Humans aren’t the only ones to catch the flu. Unfortunately, our cats have a set of “flu” illnesses all their own. Most are illnesses that only affect cats, but some are zoonotic (spread from species to species and even to humans). Awareness of these flu bugs can help to get sick kitties the help they need sooner.

The Flu in Cats

Flu in cats - black and white cat

Photo Credit: Heather Dowd

Illnesses that are classified as the flu in cats are not always caused by a strain of the influenza virus. Flu in cats takes the form of an upper respiratory infection. Symptoms that are common to all 5 of the illness listed below include:

  • Fever
  • Runny eyes
  • Runny nose
  • Lack of appetite
  • Lethargy

The flu can be a serious illness for cats – especially young kittens. Secondary bacterial infections are very common with these flus. If you think your cat may have any form of the flu, contact your veterinarian right away.

Vaccines exist for numbers 1, 2,  and 5 below. Always do your research and speak with your veterinarian about the pros and cons of each vaccine before assuming that it is right for your cat. The best ways to prevent the spread of illness are to keep sick cats isolated (with their own food, water, litter box, and toys) and to encourage good hygiene among the humans in the household. Always wash your hands after touching a sick kitty!

#1: Calcivirus

The Calcivirus is one of the most common causes of flu symptoms in cats. This virus has a lot of different forms, much like the seasonal flu that hits humans every year. Cats may develop ulcers in their mouth, pharyngitis (sore throat),  a cough, and inflammation of the trachea.  Some even develop a limp from a transient arthritis (most often seen in young kittens).

A veterinarian can test for the calcivirus by taking a swab from the cat’s throat. There isn’t a specific treatment for this virus, so the symptoms will be treated. A cat can be a carrier of the calcivirus for up to 2 years following the infection.

#2: Feline Herpes

Most cases of the flu in cats are caused either by the calcivirus or feline herpes. The symptoms of feline herpes tend to be more severe than the calcivirus. Frequently cats with feline herpes will experience conjunctivitis (an eye infection) and develop ulcers on their corneas. One a cat contracts the feline herpes virus, the cat remains a carrier (and thus able to spread the disease) for life.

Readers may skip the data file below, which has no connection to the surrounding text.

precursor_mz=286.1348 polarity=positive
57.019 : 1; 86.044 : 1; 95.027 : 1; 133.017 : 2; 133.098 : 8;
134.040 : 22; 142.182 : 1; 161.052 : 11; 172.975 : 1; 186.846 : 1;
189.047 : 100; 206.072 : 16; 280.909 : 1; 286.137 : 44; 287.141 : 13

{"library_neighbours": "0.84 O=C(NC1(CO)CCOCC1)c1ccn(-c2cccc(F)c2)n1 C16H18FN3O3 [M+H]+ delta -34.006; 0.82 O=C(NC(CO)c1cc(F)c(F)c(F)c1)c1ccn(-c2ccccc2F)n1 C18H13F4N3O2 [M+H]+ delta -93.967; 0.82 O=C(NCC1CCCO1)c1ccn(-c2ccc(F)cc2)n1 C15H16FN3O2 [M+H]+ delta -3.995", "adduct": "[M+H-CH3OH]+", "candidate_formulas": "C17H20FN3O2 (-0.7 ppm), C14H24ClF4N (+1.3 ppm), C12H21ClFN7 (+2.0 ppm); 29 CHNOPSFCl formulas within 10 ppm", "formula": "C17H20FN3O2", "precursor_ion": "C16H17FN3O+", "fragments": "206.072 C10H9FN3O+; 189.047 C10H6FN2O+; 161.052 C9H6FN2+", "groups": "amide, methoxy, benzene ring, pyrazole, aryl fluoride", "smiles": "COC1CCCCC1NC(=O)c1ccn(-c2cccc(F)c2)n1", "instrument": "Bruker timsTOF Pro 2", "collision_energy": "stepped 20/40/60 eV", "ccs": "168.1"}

Diagnosing feline herpes is not always an easy task. While there is only one strain of this virus, the cat will only shed it intermittently through  saliva, nasal secretions, and tears. This means that a swab may return a false negative. There is no specific treatment for feline herpes. The symptoms are individually addressed with treatment.

#3: Avian Flu H5N1
Flu in cats - Feel better soon

Photo Credit: Lizbeth*King via flickr

The Avian flu is caused by a type A influenza virus. There are many strains of avian flu, but the one referred to here is named H5N1. This flu made the news in 2006 when it spread from animals to humans. H5N1 is most commonly contracted by birds, but not all infected birds show symptoms of the disease.

Typically cats are resistant to type A influenza viruses, but H5N1 proved to be different. It was found that not only could cats fall ill with H5N1, but they could also spread it to other cats.It is thought that cats mostly become infected with the virus through eating birds which were infected. The cats were found to shed the virus through feces, urine, and nasal secretions. There is no evidence that cats can spread H5N1 to humans.

#4: Swine Flu H1N1

The swine flu is caused by an influenza virus called H1N1. This virus also made the news in 2009 for its ability to spread from animals to humans. Symptoms of H1N1 in cats can range from very mild to severe. Some cats will remain asymptomatic after contracting the virus. In addition to the general symptoms listed above, cats may also have coughing and labored breathing.

A unique characteristic of the H1N1 flu virus is it’s ability to be spread from humans to cats. It is likely that if a cat falls ill after a human has fallen ill with H1N1, that the cat has contracted H1N1. A veterinarian can make a definitive diagnosis by analyzing a throat swab.

#5: Bordetella Bronchiseptica

Bordetella bronchiseptica is a bacteria that causes flu-like symptoms in cats. This is the same bacteria that causes kennel cough in dogs and is related to the bacteria that causes Whooping Cough in humans. Along with the other flu symptoms listed above, bordetella bronchiseptica can cause crackling lung sounds in cats.

A swab of the cat’s throat can detect bordetella bronchiseptica. Antibiotics can be used to treat this flu. Other supportive treatments may be used as well. A cat with an uncomplicated case of bordetella bronchiseptica may recover from the illness within 2 weeks. It is possible for a cat to spread this flu for up to 19 weeks after becoming infected.

Do you have any advice for someone caring for a kitty with the “flu”?